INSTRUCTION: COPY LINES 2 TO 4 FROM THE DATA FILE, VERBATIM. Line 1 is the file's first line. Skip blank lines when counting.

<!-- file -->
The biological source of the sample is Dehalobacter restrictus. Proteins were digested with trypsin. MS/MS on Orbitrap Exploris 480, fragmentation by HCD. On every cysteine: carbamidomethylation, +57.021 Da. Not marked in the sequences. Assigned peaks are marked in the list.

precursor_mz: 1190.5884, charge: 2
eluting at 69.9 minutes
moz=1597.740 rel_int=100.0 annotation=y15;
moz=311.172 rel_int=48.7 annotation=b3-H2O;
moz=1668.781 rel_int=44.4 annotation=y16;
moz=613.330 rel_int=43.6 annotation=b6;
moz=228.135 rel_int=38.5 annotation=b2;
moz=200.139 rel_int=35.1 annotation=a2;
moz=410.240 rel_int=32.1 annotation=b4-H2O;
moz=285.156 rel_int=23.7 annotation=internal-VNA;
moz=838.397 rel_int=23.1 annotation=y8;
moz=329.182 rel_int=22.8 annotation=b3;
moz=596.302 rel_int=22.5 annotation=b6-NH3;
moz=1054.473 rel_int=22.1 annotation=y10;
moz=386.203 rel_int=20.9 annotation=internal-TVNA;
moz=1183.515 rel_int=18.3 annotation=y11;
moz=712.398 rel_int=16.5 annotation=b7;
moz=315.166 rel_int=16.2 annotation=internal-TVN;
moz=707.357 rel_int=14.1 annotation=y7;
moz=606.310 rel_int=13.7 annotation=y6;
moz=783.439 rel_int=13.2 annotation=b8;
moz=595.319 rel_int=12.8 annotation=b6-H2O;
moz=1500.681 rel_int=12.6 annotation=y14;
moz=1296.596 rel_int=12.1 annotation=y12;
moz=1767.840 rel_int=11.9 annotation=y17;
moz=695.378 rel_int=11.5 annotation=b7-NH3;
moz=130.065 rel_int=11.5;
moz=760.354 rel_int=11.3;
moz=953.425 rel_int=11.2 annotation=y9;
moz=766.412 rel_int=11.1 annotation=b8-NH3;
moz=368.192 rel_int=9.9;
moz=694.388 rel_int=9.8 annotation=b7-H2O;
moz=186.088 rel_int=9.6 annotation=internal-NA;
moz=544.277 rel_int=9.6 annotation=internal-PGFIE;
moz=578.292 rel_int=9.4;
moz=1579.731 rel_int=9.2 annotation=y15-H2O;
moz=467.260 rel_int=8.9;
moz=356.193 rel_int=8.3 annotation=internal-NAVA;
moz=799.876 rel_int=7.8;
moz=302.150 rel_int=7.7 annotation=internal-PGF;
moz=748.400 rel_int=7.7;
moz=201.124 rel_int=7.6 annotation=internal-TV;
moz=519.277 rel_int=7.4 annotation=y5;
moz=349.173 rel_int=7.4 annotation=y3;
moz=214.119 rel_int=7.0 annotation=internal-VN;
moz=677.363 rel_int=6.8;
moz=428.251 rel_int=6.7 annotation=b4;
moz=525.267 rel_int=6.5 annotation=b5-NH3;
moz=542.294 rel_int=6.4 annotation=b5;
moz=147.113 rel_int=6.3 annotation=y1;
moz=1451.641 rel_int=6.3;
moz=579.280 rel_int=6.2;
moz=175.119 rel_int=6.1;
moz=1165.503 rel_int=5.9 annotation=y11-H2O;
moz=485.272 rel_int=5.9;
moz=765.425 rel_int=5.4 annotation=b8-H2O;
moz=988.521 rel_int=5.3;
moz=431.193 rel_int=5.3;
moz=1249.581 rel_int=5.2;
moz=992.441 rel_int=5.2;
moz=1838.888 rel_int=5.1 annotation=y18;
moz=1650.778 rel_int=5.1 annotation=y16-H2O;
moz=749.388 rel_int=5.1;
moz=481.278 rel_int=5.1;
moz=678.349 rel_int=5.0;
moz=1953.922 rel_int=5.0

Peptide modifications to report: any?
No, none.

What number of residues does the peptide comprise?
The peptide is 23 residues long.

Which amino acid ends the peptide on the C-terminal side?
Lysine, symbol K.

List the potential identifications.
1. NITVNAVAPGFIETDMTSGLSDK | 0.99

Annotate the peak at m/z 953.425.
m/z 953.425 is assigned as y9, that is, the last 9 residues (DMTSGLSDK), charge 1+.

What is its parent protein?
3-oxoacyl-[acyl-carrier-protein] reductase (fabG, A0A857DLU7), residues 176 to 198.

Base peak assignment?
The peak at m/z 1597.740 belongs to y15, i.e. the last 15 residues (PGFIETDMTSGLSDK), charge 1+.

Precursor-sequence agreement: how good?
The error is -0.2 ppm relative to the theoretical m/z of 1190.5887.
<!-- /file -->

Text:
precursor_mz: 1190.5884, charge: 2
eluting at 69.9 minutes
moz=1597.740 rel_int=100.0 annotation=y15;